‘Fastest i8 on the Nürburgring’ laps 3sec slower than a 2008 Renault Megane. Kind of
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A week after the Civic Type R sets a new Nürburgring benchmark, you drive the, er, opposite Civic, then?
Don’t worry. We’re driving the new Type R soon. But at the other end of the range, something interesting is happening. Honda has embraced downsizing, and given us a Civic with an engine less than half the size and producing around a third of the power of its lap-dancing flagship. The triple-cylinder 1.0-litre VTEC Turbo engine replaces the naturally aspirated 1.8-litre four-cylinder that clung on for far too long in the lacklustre old Civic.
Hang on; I thought downsizing into tiny engines had gone back out of fashion?
The VW Group’s admitted that teeny turbos and triples aren’t the be-all-and-end-all of great fuel economy, sure. But there’s plenty of inertia in car-building – it takes years for new legislation and tastes to penetrate the market, and it doesn’t mean that a 998cc Civic is irrelevant straight away. These triples have a habit of injecting a jet of character into otherwise unremarkable cars, and given the new Civic is an unrecognisably better drive than its predecessor, this could be quite a clever combo.
Only if the vital stats are anything decent, of course…
Officially, this top-spec EX version will do 55.4mpg and emit 117g of CO2 when you go for the manual (which is a good’un, and you want) versus the slightly more eco-test-minded CVT (which you won’t). Subject to a week at the hands of the TG team and covering all manner of miles from traffic-choked urban commutes to motorway cruising, it actually averaged out at 41mpg, which is a respectable percentage of the claim given how wildly ambitious the figures sometimes are. Yes, Fiat and Ford, we’re frowning at you.
Tax-wise, it’s in the £160 band for the toppy end of the range, or twenty quid less for the entry-level models – which matches the likes of the VW Golf 1.0 TSI.
Is it actually a good engine, though?
It doesn’t feel anything like as slow as Honda claims it is, if that’s not too much of a back-handed observation. Supposedly, it’s good for 0-62mph in 11.2 seconds (believe it or not, the dreaded CVT is apparently a couple of tenths quicker). However, the actual sprints somewhere in the middle of that well-worn parameter that you actually use time and again (5-30, 30-60, and so on) are dispatched pretty easily. No, you’re not breathing on the throttle, you’re giving it a good prod and readily stirring that best-in-class slick gearshift, but everything about this Civic is more geared towards being engaging to drive, so that’s an appropriate frame of mind to be in.
At idle, this isn’t the smoothest triple-cylinder turbo motor. Vauxhall and VW’s three-pots hum away more distantly, while the Civic admits just a mite more vibration in the pedals, more chunter through the firewall. Once it’s rolling, this largely dissipates. You’re in the sweet spot. Rev it out in anticipation of rewards from the ‘VTEC’ legend stamped on the engine cover and, well, there isn’t much. You get a brief note of three-cylinder fruitiness, then it gets a bit strained and you notice that noise levels are increasing disproportionately with your speed. Change up and get back into the sweet spot, then.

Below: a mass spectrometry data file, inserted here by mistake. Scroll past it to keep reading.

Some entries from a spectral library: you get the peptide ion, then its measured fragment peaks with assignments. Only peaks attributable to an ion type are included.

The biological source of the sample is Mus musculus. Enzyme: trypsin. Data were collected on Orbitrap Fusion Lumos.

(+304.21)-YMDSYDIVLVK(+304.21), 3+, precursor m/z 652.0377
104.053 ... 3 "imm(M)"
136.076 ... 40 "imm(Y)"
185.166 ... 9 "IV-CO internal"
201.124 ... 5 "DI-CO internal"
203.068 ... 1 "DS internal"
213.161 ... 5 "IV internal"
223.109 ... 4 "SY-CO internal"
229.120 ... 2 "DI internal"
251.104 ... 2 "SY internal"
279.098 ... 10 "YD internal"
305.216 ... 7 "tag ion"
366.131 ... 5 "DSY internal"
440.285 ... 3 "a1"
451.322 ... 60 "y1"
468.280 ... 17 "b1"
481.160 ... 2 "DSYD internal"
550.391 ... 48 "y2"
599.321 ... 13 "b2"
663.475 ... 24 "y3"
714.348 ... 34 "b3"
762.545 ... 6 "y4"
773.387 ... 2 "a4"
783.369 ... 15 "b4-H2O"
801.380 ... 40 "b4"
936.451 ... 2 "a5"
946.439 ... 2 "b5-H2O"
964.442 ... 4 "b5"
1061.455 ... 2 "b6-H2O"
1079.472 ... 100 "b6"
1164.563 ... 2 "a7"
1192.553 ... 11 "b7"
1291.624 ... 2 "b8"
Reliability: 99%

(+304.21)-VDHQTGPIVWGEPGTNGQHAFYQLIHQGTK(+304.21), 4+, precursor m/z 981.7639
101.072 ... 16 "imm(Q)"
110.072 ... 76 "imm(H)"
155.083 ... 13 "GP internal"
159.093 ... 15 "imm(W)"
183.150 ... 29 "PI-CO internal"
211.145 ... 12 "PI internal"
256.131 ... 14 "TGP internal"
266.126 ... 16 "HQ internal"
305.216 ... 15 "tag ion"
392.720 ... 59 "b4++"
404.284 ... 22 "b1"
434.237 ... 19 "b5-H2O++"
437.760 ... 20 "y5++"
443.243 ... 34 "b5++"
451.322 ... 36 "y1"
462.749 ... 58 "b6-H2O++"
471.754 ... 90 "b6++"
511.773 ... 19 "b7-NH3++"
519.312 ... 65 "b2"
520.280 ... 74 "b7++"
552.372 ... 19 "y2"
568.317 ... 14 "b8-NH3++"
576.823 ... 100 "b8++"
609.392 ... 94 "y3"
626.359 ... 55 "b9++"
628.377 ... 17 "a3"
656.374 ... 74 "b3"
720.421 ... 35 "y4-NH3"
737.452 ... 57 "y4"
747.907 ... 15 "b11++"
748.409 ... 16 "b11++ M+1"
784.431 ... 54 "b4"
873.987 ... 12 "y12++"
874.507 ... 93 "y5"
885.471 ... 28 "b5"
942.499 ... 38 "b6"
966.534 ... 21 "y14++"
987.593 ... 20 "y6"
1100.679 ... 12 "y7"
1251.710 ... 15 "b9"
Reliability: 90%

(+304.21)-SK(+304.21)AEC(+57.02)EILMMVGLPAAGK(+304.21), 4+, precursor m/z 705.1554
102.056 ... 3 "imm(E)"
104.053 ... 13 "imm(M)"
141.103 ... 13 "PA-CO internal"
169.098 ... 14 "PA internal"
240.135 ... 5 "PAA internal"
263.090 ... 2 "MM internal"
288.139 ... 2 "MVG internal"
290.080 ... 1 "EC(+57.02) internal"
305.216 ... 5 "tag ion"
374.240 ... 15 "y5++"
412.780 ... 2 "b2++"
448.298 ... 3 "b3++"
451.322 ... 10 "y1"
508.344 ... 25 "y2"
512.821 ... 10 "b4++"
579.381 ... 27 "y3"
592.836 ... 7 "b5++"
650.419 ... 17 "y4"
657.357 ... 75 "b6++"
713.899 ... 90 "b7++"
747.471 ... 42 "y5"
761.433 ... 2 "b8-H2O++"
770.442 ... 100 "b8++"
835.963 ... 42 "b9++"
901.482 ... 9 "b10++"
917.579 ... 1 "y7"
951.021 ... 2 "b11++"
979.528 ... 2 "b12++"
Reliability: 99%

And I presume that better handling remains intact?
Yep, this is a nicely sorted family hatch that goes down the road positively and gamely. It steers sharply, the ride is better controlled and more deft than the old Civic’s (though adaptive dampers are overkill, so don’t worry about speccing them), and because all models get multi-link rear axle, you get the agility even on this downsized 1.0 Civic.
Not so, in say, a VW Golf, where lower-power models make do with a twist-beam rear axle, and suffer a noisier, less controlled ride as result. The Honda, even in tiny engine form, has its priorities firmly on the driver.
If you’re going to enjoy the Civic’s sharper than average dynamics, you’re going to be putting up with a below-par cabin. At the base price of £18,475, this is annoying. When you’re getting to £23k for this ultimate EX trim, it’s a deal-breaker.
The steering wheel buttons are an amateurish disaster that feel as though they’ve come out of a Chinese motor show concept from a start-up that’s never built a real car. This is the Civic Mk10. Its interior should be less schizophrenic than this now. The multiple material clashes are baffling, the infotainment difficult. This is a shame because some elements, like the widely adjustable driving position, digital instruments and amount of storage inside are all massively impressive.
For its huge new footprint (this Civic is 260mm longer and 50mm wider than a VW Golf, which we keep referring to simply because it remains the class benchmark), the Honda is smaller in the back, darker inside, has the world’s flimsiest luggage cover and the visibility’s still pinched. Priorities are all on the driver. But if B-road appetite sounds like your kind of hatch, this is the pick of the miniature engine wonders. If you can stomach the looks…